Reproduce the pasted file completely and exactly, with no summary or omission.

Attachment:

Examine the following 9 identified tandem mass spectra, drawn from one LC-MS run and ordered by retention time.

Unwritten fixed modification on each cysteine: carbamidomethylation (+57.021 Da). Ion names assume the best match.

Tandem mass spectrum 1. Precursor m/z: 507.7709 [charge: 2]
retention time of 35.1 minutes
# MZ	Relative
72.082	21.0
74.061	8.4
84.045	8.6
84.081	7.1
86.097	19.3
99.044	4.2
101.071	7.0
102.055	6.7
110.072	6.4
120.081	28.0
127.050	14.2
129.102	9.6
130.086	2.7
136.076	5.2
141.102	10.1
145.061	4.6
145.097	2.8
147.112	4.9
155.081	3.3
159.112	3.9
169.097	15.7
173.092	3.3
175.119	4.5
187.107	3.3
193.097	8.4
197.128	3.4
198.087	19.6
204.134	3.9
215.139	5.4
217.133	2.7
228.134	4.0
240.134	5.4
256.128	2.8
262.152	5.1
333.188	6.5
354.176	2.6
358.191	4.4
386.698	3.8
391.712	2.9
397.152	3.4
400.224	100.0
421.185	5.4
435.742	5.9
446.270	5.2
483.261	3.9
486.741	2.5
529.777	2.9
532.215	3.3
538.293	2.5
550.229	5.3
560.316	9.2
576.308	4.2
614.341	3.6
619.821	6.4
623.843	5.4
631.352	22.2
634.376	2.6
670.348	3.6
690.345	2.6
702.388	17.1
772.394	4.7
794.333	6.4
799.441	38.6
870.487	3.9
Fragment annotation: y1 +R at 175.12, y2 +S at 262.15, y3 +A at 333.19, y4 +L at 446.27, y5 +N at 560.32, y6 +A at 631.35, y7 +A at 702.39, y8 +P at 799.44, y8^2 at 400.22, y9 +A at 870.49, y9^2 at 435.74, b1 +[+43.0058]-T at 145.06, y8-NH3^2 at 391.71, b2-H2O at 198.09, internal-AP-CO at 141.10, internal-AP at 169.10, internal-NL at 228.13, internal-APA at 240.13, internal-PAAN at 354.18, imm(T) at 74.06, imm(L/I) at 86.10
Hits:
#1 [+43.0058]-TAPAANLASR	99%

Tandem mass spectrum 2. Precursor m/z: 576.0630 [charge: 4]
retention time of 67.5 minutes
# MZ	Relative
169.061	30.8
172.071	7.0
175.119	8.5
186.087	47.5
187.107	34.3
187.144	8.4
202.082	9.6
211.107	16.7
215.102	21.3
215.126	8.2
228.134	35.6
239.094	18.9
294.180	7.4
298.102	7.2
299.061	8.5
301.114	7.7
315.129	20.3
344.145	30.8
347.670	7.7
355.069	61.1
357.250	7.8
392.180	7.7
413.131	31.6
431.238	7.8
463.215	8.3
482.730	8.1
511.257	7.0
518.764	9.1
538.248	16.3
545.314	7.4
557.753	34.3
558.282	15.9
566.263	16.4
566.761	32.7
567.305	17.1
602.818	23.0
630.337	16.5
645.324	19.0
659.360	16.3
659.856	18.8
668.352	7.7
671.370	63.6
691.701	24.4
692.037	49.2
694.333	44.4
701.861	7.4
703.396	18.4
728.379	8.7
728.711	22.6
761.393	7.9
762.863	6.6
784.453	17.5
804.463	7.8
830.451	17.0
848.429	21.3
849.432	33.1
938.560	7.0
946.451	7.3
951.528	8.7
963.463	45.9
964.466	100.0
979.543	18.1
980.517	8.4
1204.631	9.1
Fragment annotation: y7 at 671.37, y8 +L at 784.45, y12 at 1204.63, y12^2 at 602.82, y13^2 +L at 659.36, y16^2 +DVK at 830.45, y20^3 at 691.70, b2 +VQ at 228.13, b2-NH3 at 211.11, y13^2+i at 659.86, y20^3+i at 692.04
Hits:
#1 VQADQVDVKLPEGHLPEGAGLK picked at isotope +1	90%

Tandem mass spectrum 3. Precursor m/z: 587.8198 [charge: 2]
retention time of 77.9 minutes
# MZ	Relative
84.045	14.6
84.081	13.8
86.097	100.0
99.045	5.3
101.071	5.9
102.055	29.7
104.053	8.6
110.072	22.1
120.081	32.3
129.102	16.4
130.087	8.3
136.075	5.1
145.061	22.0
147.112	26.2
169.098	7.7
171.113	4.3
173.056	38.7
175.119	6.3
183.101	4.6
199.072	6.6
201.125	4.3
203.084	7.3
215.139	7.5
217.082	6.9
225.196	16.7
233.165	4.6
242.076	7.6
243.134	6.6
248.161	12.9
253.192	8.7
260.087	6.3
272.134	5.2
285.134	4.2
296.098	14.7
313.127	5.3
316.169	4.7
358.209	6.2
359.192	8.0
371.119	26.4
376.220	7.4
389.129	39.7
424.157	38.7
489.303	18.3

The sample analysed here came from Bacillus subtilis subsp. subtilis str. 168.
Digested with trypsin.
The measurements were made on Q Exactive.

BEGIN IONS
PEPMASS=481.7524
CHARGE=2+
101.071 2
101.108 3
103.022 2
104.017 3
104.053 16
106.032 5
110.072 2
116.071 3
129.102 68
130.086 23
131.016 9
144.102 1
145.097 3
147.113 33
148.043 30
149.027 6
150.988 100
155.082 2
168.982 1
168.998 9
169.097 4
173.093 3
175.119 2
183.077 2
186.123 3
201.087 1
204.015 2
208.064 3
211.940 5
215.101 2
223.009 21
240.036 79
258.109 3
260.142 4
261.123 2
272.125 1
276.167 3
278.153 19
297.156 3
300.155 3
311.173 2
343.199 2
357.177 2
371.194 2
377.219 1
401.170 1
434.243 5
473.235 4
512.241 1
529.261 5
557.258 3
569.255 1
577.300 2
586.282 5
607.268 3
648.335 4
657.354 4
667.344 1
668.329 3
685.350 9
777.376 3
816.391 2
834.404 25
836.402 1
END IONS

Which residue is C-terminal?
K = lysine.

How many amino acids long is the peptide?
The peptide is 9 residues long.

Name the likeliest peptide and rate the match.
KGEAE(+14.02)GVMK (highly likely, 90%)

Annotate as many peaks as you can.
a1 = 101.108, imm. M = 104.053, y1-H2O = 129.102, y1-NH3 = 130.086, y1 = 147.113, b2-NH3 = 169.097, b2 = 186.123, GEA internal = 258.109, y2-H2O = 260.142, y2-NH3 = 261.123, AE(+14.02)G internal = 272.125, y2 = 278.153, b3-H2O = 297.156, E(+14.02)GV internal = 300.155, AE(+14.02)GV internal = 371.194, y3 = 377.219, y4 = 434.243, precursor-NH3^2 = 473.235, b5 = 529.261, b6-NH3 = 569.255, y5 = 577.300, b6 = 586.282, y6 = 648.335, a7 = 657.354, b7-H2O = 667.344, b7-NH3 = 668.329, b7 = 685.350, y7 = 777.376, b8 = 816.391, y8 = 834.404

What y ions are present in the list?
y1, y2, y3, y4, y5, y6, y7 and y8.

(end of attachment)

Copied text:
Examine the following 9 identified tandem mass spectra, drawn from one LC-MS run and ordered by retention time.

Unwritten fixed modification on each cysteine: carbamidomethylation (+57.021 Da). Ion names assume the best match.

Tandem mass spectrum 1. Precursor m/z: 507.7709 [charge: 2]
retention time of 35.1 minutes
# MZ	Relative
72.082	21.0
74.061	8.4
84.045	8.6
84.081	7.1
86.097	19.3
99.044	4.2
101.071	7.0
102.055	6.7
110.072	6.4
120.081	28.0
127.050	14.2
129.102	9.6
130.086	2.7
136.076	5.2
141.102	10.1
145.061	4.6
145.097	2.8
147.112	4.9
155.081	3.3
159.112	3.9
169.097	15.7
173.092	3.3
175.119	4.5
187.107	3.3
193.097	8.4
197.128	3.4
198.087	19.6
204.134	3.9
215.139	5.4
217.133	2.7
228.134	4.0
240.134	5.4
256.128	2.8
262.152	5.1
333.188	6.5
354.176	2.6
358.191	4.4
386.698	3.8
391.712	2.9
397.152	3.4
400.224	100.0
421.185	5.4
435.742	5.9
446.270	5.2
483.261	3.9
486.741	2.5
529.777	2.9
532.215	3.3
538.293	2.5
550.229	5.3
560.316	9.2
576.308	4.2
614.341	3.6
619.821	6.4
623.843	5.4
631.352	22.2
634.376	2.6
670.348	3.6
690.345	2.6
702.388	17.1
772.394	4.7
794.333	6.4
799.441	38.6
870.487	3.9
Fragment annotation: y1 +R at 175.12, y2 +S at 262.15, y3 +A at 333.19, y4 +L at 446.27, y5 +N at 560.32, y6 +A at 631.35, y7 +A at 702.39, y8 +P at 799.44, y8^2 at 400.22, y9 +A at 870.49, y9^2 at 435.74, b1 +[+43.0058]-T at 145.06, y8-NH3^2 at 391.71, b2-H2O at 198.09, internal-AP-CO at 141.10, internal-AP at 169.10, internal-NL at 228.13, internal-APA at 240.13, internal-PAAN at 354.18, imm(T) at 74.06, imm(L/I) at 86.10
Hits:
#1 [+43.0058]-TAPAANLASR	99%

Tandem mass spectrum 2. Precursor m/z: 576.0630 [charge: 4]
retention time of 67.5 minutes
# MZ	Relative
169.061	30.8
172.071	7.0
175.119	8.5
186.087	47.5
187.107	34.3
187.144	8.4
202.082	9.6
211.107	16.7
215.102	21.3
215.126	8.2
228.134	35.6
239.094	18.9
294.180	7.4
298.102	7.2
299.061	8.5
301.114	7.7
315.129	20.3
344.145	30.8
347.670	7.7
355.069	61.1
357.250	7.8
392.180	7.7
413.131	31.6
431.238	7.8
463.215	8.3
482.730	8.1
511.257	7.0
518.764	9.1
538.248	16.3
545.314	7.4
557.753	34.3
558.282	15.9
566.263	16.4
566.761	32.7
567.305	17.1
602.818	23.0
630.337	16.5
645.324	19.0
659.360	16.3
659.856	18.8
668.352	7.7
671.370	63.6
691.701	24.4
692.037	49.2
694.333	44.4
701.861	7.4
703.396	18.4
728.379	8.7
728.711	22.6
761.393	7.9
762.863	6.6
784.453	17.5
804.463	7.8
830.451	17.0
848.429	21.3
849.432	33.1
938.560	7.0
946.451	7.3
951.528	8.7
963.463	45.9
964.466	100.0
979.543	18.1
980.517	8.4
1204.631	9.1
Fragment annotation: y7 at 671.37, y8 +L at 784.45, y12 at 1204.63, y12^2 at 602.82, y13^2 +L at 659.36, y16^2 +DVK at 830.45, y20^3 at 691.70, b2 +VQ at 228.13, b2-NH3 at 211.11, y13^2+i at 659.86, y20^3+i at 692.04
Hits:
#1 VQADQVDVKLPEGHLPEGAGLK picked at isotope +1	90%

Tandem mass spectrum 3. Precursor m/z: 587.8198 [charge: 2]
retention time of 77.9 minutes
# MZ	Relative
84.045	14.6
84.081	13.8
86.097	100.0
99.045	5.3
101.071	5.9
102.055	29.7
104.053	8.6
110.072	22.1
120.081	32.3
129.102	16.4
130.087	8.3
136.075	5.1
145.061	22.0
147.112	26.2
169.098	7.7
171.113	4.3
173.056	38.7
175.119	6.3
183.101	4.6
199.072	6.6
201.125	4.3
203.084	7.3
215.139	7.5
217.082	6.9
225.196	16.7
233.165	4.6
242.076	7.6
243.134	6.6
248.161	12.9
253.192	8.7
260.087	6.3
272.134	5.2
285.134	4.2
296.098	14.7
313.127	5.3
316.169	4.7
358.209	6.2
359.192	8.0
371.119	26.4
376.220	7.4
389.129	39.7
424.157	38.7
489.303	18.3

The sample analysed here came from Bacillus subtilis subsp. subtilis str. 168.
Digested with trypsin.
The measurements were made on Q Exactive.

BEGIN IONS
PEPMASS=481.7524
CHARGE=2+
101.071 2
101.108 3
103.022 2
104.017 3
104.053 16
106.032 5
110.072 2
116.071 3
129.102 68
130.086 23
131.016 9
144.102 1
145.097 3
147.113 33
148.043 30
149.027 6
150.988 100
155.082 2
168.982 1
168.998 9
169.097 4
173.093 3
175.119 2
183.077 2
186.123 3
201.087 1
204.015 2
208.064 3
211.940 5
215.101 2
223.009 21
240.036 79
258.109 3
260.142 4
261.123 2
272.125 1
276.167 3
278.153 19
297.156 3
300.155 3
311.173 2
343.199 2
357.177 2
371.194 2
377.219 1
401.170 1
434.243 5
473.235 4
512.241 1
529.261 5
557.258 3
569.255 1
577.300 2
586.282 5
607.268 3
648.335 4
657.354 4
667.344 1
668.329 3
685.350 9
777.376 3
816.391 2
834.404 25
836.402 1
END IONS

Which residue is C-terminal?
K = lysine.

How many amino acids long is the peptide?
The peptide is 9 residues long.

Name the likeliest peptide and rate the match.
KGEAE(+14.02)GVMK (highly likely, 90%)

Annotate as many peaks as you can.
a1 = 101.108, imm. M = 104.053, y1-H2O = 129.102, y1-NH3 = 130.086, y1 = 147.113, b2-NH3 = 169.097, b2 = 186.123, GEA internal = 258.109, y2-H2O = 260.142, y2-NH3 = 261.123, AE(+14.02)G internal = 272.125, y2 = 278.153, b3-H2O = 297.156, E(+14.02)GV internal = 300.155, AE(+14.02)GV internal = 371.194, y3 = 377.219, y4 = 434.243, precursor-NH3^2 = 473.235, b5 = 529.261, b6-NH3 = 569.255, y5 = 577.300, b6 = 586.282, y6 = 648.335, a7 = 657.354, b7-H2O = 667.344, b7-NH3 = 668.329, b7 = 685.350, y7 = 777.376, b8 = 816.391, y8 = 834.404

What y ions are present in the list?
y1, y2, y3, y4, y5, y6, y7 and y8.